Yacc compatibility

grmtools supports most major Yacc features, to the extent that many Yacc grammars can be used unchanged with grmtools. In this book we assume familiarity with Yacc syntax and its major features: the Yacc manual is recommended reading.

Major differences

There are several differences between Yacc and grmtools including:

  • grmtools has no equivalent of any of the yy* functions (e.g. yyerror, yylex, yylval, yyparse and so on). This means, for example, that grammar actions cannot currently influence the lexer in any way.

  • grmtools has an entirely different approach to error recovery. The token error and the special action expressions yyerrok and yyclearin are not supported. In general, users can simply remove alternatives that consist solely of error.

  • %union can be mapped to %actiontype in grmtools, though this is rarely the best way of using a Yacc grammar in Rust. See the Grmtools Yacc variant below for the most common way of making grammars do something useful; in a limited number of cases (e.g. if you just want to build a parse tree), you may find the "Original" Yacc variant useful.

  • grmtools allows both Yacc's %expect and Bison's %expect-rr declarations in its base "Yacc" mode.

  • Bison's %parse-param can take multiple arguments. grmtools' %parse-param takes a single argument which can be a tuple, thus emulating multiple arguments while integrating naturally into Rust's type system.

  • Although rare, it is possible to generate accept/reduce conflicts (e.g. for a grammar with the sole rule A: A;). grmtools considers accept/reduce conflicts to be a hard error, and refuses to generate anything for the resulting grammar, whereas Yacc allows them through (with unclear consequences). Bison also appears to consider accept/reduce conflicts a hard error, though it appears to detect them in a more generic way (reporting such rules as "not generating any sentences").



YaccKind::Grmtools is grmtools' own variant of Yacc syntax, and the one that most users will want to use. The most significant difference to "normal" Yacc is that rules are annotated with a Rust type to which all their production's actions must adhere to. Note that whilst a rule's productions must all adhere to a single type, different rules can have different types. Consider the following snippet:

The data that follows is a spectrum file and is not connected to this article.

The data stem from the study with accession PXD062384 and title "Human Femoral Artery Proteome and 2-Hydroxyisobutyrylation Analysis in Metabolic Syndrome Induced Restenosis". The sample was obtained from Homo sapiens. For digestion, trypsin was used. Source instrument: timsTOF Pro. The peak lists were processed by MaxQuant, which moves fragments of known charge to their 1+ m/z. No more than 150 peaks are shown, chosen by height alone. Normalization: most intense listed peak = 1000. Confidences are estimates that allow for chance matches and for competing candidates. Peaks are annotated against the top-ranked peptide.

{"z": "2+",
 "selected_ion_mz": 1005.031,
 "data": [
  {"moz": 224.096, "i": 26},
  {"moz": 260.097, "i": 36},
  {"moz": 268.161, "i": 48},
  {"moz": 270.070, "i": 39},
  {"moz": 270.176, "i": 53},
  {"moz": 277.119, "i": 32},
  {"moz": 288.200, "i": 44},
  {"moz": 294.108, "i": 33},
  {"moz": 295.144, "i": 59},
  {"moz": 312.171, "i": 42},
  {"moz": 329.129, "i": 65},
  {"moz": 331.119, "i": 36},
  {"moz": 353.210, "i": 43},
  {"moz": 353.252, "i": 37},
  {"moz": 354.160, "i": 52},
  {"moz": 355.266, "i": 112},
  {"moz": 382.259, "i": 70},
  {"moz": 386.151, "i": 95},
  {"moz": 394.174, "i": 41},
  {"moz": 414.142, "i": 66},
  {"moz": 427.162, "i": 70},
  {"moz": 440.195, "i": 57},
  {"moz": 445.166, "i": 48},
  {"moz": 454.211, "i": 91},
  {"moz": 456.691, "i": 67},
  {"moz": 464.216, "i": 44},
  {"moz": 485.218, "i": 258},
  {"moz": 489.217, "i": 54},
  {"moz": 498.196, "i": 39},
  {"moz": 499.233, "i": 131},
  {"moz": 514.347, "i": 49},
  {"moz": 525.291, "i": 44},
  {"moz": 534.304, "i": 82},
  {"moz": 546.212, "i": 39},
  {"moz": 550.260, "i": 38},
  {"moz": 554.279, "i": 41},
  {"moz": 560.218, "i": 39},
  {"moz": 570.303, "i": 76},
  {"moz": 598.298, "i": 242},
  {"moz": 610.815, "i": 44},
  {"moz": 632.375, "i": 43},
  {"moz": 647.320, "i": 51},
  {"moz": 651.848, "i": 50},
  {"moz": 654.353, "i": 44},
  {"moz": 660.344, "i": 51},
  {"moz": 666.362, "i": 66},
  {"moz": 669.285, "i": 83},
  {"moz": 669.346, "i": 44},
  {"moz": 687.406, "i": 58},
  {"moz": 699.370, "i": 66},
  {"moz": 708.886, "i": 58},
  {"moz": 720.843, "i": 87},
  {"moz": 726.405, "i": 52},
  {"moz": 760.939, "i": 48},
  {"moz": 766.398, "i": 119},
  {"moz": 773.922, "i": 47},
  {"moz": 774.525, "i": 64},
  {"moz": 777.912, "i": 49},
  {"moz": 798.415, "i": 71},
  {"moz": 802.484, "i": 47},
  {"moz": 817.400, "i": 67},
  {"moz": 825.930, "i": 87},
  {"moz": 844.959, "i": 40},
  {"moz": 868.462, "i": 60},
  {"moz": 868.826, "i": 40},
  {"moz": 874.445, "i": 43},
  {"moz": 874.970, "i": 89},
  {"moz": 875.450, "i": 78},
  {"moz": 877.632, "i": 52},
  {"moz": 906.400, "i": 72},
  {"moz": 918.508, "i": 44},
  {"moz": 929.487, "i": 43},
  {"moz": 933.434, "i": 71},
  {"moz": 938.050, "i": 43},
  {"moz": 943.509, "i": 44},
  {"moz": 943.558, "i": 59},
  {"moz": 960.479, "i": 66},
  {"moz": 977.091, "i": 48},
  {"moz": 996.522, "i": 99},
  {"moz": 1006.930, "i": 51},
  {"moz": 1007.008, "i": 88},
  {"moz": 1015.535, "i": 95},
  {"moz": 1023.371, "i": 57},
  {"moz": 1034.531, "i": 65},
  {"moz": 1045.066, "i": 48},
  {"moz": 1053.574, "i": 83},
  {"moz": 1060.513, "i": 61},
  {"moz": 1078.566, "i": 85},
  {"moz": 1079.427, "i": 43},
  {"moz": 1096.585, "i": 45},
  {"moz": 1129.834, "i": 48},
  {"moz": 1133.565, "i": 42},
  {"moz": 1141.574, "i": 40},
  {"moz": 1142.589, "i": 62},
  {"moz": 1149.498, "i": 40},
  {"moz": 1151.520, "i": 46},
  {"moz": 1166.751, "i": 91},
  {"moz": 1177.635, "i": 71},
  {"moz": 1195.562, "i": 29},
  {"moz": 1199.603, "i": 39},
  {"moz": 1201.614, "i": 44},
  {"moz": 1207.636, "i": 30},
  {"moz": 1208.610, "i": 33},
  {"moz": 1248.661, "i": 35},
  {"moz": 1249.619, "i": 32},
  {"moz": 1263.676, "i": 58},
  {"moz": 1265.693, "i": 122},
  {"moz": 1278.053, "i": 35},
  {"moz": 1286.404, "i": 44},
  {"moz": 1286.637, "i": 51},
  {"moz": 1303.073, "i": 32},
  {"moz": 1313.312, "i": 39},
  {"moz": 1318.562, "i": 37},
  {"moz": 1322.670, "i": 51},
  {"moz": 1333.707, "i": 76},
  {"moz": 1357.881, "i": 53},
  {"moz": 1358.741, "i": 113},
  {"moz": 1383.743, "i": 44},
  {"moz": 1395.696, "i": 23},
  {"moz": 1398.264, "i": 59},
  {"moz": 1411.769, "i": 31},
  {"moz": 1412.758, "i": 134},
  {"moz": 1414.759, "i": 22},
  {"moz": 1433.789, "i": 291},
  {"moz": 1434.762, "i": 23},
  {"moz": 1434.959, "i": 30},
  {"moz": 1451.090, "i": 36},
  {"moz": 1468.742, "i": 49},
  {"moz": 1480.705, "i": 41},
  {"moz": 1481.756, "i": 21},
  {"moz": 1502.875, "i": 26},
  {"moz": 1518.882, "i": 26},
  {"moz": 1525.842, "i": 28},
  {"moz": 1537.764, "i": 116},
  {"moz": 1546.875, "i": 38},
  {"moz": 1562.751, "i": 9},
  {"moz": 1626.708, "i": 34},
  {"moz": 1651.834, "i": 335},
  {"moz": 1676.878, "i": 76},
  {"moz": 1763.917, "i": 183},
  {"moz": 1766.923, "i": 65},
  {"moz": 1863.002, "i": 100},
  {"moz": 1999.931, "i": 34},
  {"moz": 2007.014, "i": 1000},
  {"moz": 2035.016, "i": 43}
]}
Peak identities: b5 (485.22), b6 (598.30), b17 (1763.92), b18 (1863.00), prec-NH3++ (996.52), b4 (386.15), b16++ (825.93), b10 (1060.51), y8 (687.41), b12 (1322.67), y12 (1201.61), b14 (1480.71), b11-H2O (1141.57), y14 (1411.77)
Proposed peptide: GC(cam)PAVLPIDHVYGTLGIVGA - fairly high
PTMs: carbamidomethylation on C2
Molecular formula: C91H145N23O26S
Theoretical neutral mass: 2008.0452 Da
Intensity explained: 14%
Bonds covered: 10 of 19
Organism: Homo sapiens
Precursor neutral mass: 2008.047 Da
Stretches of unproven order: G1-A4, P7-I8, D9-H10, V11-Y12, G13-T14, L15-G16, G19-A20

R1 -> Result<i32, ()>:
     'a' { Ok(5) }
   | 'b' { Err(()) }

R2 -> u64:
   | { 0 }

Here the rule R1 has a Rust return type of Result<X, ()> (between -> and :). Both of its productions adhere to this type, the first by instantiating Ok(5) and the second Err(()). The rule R2 has a return type of u64.

“Original” Yacc

Although the name is not fully accurate (grmtools supports a slightly disjoint subset of original Yacc's input), this mode allows users to most easily test externally created Yacc files. Several sub-variants are allowed:

  • YaccKind::Original(YaccOriginalActionKind::GenericParseTree) does not execute user actions, but instead creates a generic parse tree, where elements are instances of the lrpar::parser::Node enum. This is useful for quickly testing whether a parser is accepting the intended language.

  • YaccKind::Original(YaccOriginalActionKind::NoAction) parses input and reports errors but does not execute any user actions. This is useful if you are trying to find out whether a corpus of input parses successfully against your grammar or not.

  • YaccKind::Original(YaccOriginalActionKind::UserAction) models original Yacc most closely but, in a Rust setting, is probably of little use beyond simple calculator like languages. Instead of Yacc's %union directive, users can specify %actiontype which is a Rust type to which every production's actions in the grammar must adhere to. Unless all actions happen to naturally return the same type, this quickly becomes cumbersome to use. For most use cases, YaccKind::Grmtools is a superior alternative.